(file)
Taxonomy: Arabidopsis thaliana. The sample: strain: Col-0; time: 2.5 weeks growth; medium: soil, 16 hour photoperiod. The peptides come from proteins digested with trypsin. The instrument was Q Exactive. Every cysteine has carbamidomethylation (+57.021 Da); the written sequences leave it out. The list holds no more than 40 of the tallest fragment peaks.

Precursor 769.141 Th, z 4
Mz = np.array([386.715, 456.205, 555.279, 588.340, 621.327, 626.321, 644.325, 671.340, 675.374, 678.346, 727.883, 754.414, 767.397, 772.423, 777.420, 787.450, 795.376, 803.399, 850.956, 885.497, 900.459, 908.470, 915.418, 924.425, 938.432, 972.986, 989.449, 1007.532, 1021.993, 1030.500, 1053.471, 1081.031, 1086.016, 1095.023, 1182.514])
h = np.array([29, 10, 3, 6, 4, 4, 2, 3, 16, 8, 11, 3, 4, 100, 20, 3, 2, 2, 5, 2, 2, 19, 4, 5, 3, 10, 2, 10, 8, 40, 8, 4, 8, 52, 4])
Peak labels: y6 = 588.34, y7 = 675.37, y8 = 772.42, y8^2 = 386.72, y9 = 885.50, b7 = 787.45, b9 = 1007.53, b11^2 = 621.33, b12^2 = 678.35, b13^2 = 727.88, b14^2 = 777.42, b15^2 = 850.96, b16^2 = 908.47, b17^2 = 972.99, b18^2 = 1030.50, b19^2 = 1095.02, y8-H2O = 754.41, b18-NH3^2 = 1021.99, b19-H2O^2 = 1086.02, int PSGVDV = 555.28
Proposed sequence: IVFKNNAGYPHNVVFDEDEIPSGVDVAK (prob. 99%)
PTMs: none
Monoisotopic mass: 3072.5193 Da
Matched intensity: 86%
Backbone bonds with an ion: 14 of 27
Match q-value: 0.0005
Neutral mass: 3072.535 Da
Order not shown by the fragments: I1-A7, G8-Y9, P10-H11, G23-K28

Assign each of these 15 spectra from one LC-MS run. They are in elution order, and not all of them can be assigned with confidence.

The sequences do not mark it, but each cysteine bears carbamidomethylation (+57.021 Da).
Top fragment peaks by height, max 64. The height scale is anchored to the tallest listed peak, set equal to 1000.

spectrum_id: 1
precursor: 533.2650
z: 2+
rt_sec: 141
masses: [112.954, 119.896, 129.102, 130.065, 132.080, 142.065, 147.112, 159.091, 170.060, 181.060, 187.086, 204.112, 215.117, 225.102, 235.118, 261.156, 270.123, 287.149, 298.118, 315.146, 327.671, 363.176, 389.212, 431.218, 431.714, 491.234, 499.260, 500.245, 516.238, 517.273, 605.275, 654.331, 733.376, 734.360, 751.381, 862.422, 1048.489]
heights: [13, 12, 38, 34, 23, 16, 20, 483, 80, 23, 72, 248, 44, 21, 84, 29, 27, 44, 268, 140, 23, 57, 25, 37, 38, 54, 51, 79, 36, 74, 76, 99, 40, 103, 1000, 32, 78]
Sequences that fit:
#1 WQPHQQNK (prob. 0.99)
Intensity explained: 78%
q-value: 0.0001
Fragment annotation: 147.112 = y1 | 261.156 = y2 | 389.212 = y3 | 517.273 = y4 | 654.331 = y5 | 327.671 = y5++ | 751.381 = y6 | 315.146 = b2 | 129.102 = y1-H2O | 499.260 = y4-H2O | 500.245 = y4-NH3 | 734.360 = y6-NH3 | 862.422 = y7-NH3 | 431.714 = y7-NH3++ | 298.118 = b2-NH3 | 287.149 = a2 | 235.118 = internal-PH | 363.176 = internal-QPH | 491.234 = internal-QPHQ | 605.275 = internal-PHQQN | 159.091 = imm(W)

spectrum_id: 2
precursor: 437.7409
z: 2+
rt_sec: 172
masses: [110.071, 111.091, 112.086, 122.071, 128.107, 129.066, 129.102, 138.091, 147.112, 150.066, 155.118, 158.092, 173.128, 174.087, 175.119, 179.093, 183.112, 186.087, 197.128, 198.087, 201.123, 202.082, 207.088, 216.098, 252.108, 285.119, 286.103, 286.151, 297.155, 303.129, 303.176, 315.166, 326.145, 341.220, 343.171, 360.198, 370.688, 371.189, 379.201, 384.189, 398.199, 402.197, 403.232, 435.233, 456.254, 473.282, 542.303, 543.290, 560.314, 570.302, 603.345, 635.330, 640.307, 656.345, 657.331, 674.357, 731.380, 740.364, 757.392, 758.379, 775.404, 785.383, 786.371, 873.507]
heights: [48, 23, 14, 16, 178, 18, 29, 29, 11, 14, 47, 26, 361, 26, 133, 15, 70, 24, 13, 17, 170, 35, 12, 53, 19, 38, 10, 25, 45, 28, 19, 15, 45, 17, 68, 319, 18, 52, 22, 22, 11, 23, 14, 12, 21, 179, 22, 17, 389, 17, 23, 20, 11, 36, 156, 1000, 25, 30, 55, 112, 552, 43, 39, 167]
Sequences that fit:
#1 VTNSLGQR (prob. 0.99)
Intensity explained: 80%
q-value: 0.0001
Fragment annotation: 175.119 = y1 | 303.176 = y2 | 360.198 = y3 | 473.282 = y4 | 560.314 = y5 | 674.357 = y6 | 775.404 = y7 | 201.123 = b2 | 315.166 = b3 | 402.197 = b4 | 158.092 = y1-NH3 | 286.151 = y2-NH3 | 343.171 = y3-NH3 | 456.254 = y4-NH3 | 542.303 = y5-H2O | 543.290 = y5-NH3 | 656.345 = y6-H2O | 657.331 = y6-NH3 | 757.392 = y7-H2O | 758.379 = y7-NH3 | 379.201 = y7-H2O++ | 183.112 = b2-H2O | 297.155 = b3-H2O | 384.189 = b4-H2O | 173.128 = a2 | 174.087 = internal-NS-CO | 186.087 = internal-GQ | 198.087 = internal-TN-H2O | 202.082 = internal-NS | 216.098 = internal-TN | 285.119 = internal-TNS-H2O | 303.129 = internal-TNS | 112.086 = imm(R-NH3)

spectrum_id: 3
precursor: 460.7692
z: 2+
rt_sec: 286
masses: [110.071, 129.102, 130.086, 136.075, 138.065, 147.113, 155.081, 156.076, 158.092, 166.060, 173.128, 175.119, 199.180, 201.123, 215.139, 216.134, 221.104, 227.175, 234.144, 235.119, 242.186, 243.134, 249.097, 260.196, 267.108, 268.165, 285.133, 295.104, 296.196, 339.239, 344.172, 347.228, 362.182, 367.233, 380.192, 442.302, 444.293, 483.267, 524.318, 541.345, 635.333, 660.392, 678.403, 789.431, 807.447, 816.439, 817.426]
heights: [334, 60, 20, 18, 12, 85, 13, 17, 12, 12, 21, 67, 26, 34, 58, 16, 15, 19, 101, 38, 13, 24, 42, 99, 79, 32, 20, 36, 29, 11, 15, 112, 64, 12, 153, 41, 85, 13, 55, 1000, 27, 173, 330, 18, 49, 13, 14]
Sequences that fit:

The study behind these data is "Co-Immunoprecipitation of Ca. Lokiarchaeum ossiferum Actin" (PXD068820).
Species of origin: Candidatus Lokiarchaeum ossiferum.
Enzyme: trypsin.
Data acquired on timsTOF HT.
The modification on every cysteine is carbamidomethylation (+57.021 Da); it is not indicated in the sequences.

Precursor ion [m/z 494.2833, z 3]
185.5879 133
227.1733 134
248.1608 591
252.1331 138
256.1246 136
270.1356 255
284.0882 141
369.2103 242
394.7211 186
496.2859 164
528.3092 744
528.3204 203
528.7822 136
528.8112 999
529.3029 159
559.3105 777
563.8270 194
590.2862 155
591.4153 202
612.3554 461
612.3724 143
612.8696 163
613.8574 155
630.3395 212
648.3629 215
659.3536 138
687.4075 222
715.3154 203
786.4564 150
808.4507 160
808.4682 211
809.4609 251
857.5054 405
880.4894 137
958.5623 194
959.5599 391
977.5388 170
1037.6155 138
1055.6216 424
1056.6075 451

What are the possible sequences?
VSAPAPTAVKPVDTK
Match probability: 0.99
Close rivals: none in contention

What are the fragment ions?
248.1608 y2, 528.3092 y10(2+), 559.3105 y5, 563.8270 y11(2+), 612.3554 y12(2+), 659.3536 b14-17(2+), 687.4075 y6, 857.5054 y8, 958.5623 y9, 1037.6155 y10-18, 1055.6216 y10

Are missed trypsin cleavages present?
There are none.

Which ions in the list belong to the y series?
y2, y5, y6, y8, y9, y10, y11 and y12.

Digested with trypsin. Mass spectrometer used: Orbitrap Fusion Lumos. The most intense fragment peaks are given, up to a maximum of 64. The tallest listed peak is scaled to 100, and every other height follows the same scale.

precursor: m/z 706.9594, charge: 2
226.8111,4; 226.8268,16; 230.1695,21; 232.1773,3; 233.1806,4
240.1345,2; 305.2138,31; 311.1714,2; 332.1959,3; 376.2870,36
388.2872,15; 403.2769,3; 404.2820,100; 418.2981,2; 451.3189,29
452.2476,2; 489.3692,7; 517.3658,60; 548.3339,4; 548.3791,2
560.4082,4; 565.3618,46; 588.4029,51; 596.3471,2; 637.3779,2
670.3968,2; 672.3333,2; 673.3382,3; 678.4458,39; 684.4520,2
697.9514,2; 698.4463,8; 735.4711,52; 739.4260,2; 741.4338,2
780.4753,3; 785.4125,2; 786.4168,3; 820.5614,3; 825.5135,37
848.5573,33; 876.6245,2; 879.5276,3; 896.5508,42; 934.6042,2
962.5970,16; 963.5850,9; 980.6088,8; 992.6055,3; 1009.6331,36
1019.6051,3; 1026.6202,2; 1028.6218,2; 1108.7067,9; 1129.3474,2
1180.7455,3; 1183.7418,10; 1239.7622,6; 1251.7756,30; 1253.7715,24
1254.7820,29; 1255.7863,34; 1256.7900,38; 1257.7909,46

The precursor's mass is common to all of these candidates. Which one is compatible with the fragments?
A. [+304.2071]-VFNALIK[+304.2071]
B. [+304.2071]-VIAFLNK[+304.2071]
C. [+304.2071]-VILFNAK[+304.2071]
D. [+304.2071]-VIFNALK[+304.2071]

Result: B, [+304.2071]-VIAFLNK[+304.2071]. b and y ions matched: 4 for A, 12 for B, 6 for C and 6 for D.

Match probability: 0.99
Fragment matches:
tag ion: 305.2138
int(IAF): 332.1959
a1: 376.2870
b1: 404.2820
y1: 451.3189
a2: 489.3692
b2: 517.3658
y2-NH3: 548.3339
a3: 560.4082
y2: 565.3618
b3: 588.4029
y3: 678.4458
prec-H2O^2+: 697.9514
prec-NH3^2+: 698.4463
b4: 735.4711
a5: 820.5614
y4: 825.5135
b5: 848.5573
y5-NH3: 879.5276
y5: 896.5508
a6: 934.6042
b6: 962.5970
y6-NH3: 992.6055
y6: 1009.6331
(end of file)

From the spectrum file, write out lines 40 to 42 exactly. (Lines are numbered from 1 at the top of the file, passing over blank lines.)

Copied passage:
precursor: 460.7692
z: 2+
rt_sec: 286